If you want a merger to work, you need to ensure it doesn’t damage the R&D foundation of the company.



Written by johnlamattina

August 15, 2011 at 1:14 pm

Posted in Uncategorized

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9 Responses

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  1. Could you elaborate on a “brake-even” point between which a merger is beneficial to R&D as opposed to a hindrance.
    Personally, I believe that all mergers are executed to gain “synergies”, otherwise the company would simply grow organically.

    Jim Krol

    August 15, 2011 at 4:57 pm

    • Jim,
      Early mergers in pharma were designed to gain size by merging companies with complimentary product portfolios. The formation of BMS was driven by that, and my guess is the same can be said for mergers like Astra and Zeneca, or Glaxo and SmithKline. Certainly these mergers were done with an eye toward reducing costs by eliminating duplication, but my distant view is that the prime focus of the merger was to increase size through the new combination. I have been told that some of these mergers were done with little impact on R&D. The more recent mergers have been made to acquire products and then to strip out as much of the company as possible. While my focus has been primarily on R&D, other parts of these companies are also drastically reduced such as the sales force, manufacturing, etc.
      I can’t give you a “break-even” point, but ANY type of merger causes disruptions. The question becomes what is the trade off between the disruption to your R&D organization versus the business gain that you are anticipating? Most leaders will opt for the short-term gains and let their successor worry about the impact that occurred to R&D.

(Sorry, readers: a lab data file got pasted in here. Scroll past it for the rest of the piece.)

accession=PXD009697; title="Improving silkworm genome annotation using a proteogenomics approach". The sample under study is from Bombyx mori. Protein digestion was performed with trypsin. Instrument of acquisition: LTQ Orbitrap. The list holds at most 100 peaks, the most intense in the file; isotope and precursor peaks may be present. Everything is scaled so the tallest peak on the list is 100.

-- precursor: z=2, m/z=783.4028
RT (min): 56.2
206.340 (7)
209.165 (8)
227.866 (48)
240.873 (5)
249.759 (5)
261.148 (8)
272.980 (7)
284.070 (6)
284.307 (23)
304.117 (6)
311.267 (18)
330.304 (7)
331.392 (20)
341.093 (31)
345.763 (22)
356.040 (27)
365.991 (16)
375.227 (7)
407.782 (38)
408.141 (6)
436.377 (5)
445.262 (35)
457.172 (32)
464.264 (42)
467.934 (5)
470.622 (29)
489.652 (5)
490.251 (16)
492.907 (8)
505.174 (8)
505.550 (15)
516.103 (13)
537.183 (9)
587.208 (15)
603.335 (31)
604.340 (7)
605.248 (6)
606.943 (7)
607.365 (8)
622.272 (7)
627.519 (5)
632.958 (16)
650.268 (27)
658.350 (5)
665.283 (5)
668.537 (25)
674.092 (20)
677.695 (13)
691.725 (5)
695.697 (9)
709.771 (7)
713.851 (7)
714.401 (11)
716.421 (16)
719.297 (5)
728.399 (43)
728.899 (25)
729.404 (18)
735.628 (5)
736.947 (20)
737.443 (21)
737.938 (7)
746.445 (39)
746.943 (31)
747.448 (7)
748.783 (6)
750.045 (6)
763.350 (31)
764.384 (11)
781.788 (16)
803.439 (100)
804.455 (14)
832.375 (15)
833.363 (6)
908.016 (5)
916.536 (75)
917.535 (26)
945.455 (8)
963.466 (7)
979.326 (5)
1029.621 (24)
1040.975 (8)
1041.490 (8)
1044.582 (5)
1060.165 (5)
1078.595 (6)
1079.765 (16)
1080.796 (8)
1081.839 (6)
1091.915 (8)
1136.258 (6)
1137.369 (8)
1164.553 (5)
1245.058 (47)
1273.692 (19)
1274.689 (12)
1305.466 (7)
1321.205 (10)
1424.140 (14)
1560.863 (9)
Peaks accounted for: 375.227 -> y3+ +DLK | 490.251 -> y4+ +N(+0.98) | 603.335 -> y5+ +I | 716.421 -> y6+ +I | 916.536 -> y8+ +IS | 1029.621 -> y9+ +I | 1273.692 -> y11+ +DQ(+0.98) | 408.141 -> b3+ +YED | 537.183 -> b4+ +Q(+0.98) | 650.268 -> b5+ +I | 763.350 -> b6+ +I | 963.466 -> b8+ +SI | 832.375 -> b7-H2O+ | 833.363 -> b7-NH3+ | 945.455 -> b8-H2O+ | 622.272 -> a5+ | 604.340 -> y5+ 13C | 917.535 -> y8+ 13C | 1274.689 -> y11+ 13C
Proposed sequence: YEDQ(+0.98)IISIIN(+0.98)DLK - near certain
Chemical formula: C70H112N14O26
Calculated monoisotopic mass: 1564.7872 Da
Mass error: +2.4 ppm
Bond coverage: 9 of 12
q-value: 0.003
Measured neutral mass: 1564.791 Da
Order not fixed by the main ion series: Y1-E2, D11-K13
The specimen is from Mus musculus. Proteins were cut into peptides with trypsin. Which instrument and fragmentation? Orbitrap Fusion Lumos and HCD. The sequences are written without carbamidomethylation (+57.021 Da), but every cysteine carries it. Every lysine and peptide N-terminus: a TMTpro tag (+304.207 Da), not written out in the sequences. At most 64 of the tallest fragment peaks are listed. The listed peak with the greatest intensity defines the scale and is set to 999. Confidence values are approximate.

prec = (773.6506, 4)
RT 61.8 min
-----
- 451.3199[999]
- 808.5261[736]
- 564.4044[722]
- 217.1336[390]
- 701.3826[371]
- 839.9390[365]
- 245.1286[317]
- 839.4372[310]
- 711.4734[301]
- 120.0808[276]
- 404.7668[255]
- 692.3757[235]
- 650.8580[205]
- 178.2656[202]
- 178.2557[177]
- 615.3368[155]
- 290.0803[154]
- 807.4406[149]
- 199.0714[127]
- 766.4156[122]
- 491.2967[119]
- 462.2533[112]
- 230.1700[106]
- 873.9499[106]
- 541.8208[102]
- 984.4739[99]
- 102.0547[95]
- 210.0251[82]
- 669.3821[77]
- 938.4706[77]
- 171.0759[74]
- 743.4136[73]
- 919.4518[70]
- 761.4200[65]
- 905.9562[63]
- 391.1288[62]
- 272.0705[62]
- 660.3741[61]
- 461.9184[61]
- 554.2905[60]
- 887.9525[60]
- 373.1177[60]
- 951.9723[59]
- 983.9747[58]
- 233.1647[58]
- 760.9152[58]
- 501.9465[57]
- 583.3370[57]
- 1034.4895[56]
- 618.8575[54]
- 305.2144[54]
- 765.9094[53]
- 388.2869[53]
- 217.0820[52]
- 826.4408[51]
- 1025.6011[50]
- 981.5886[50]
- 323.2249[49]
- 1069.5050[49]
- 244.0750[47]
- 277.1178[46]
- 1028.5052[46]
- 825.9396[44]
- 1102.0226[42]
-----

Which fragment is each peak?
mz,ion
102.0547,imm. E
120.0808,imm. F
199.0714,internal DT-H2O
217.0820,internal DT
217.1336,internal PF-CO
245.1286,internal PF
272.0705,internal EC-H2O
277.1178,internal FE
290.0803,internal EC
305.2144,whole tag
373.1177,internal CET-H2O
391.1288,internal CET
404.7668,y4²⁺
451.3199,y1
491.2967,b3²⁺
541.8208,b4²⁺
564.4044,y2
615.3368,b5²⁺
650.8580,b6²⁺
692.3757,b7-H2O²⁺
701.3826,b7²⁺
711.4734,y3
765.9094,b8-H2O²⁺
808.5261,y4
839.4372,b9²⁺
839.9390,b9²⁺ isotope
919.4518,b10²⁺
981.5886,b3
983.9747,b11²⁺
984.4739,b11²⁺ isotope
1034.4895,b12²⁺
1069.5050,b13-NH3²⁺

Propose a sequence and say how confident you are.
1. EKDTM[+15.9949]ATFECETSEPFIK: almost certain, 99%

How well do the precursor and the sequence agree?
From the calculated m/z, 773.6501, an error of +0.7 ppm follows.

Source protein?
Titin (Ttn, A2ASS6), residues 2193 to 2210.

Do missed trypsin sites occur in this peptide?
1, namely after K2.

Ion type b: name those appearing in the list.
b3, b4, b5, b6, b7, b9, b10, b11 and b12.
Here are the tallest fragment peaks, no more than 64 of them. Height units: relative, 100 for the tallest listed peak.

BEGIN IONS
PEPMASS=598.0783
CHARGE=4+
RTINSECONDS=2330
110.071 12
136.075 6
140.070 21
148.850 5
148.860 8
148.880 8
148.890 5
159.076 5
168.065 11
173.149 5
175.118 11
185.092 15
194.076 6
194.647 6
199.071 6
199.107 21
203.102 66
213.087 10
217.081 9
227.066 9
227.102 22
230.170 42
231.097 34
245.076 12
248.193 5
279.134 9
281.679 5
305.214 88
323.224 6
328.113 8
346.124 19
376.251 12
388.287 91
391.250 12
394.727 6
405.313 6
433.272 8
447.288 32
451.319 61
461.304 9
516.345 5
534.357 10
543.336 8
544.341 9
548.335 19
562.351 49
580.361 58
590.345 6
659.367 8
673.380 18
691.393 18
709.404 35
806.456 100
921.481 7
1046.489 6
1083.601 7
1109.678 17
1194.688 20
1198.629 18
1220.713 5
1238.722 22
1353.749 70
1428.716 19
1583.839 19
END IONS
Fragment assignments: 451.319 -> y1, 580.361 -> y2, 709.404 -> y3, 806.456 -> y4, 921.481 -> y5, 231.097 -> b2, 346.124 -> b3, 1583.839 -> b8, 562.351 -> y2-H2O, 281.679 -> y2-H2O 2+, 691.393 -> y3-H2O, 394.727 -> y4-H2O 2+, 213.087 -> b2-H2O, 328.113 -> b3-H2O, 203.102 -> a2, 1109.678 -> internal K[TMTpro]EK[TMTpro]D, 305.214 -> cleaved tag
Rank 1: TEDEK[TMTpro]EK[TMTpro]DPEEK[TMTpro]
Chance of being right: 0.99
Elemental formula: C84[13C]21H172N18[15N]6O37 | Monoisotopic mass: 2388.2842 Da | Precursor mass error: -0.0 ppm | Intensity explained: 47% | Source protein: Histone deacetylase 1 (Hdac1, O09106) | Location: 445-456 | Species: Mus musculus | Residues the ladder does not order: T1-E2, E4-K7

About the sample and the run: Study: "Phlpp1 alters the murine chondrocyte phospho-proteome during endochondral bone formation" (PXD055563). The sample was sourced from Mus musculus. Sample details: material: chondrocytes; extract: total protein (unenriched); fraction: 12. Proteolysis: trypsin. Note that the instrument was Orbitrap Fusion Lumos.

August 15, 2011 at 5:13 pm

      • Thank you for the reply, unfortunately I see too often the situation you outlined in your last sentence. I consistently hear CEO’s of major pharmaceutical company’s refer to their “investment” in the company’s future as they slash the R&D budgets to meet quarterly profit margins.

        My personal opinion is that at the very fundamental level, collaboration between researchers is a hallmark of successful innovation. I can site the J&J collaborative meetings between chemists and engineers which attempted to solve the problem of stent restenosis and led to the discovery of drug coated stents.

        However, after most mergers have been finalized, scientist from the two companies often have to compete for the reduced number of available positions in the combined company. Destroying the collaboration culture and eroding the foundation upon which fruitful research is built.

        Outside of providing funding for new and ambitious R&D projects, can you give another example of how mergers have contributed to R&D success?

        Jim Krol

        August 16, 2011 at 11:23 pm

  2. Jim,
    First of all, I agree wholeheartedly with your comments in your first three paragraphs. As for examples how mergers can contibute to success, the best I can give you can be classified as social factors. For me, the best thing about these mergers was sitting down and talking to scientists from another company and discussing in depth their experiences in their R&D programs. In my experience, this is a unique event. When you are merging two portfolios, you can gain interesting insights from scientists who may have taken a different fork in the road when arriving at a key decision point. Sharing data allowed for some mutual learnings. And, in those programs where both companies were active, the mutual learnings could be substantial and help move a program forward more quickly. .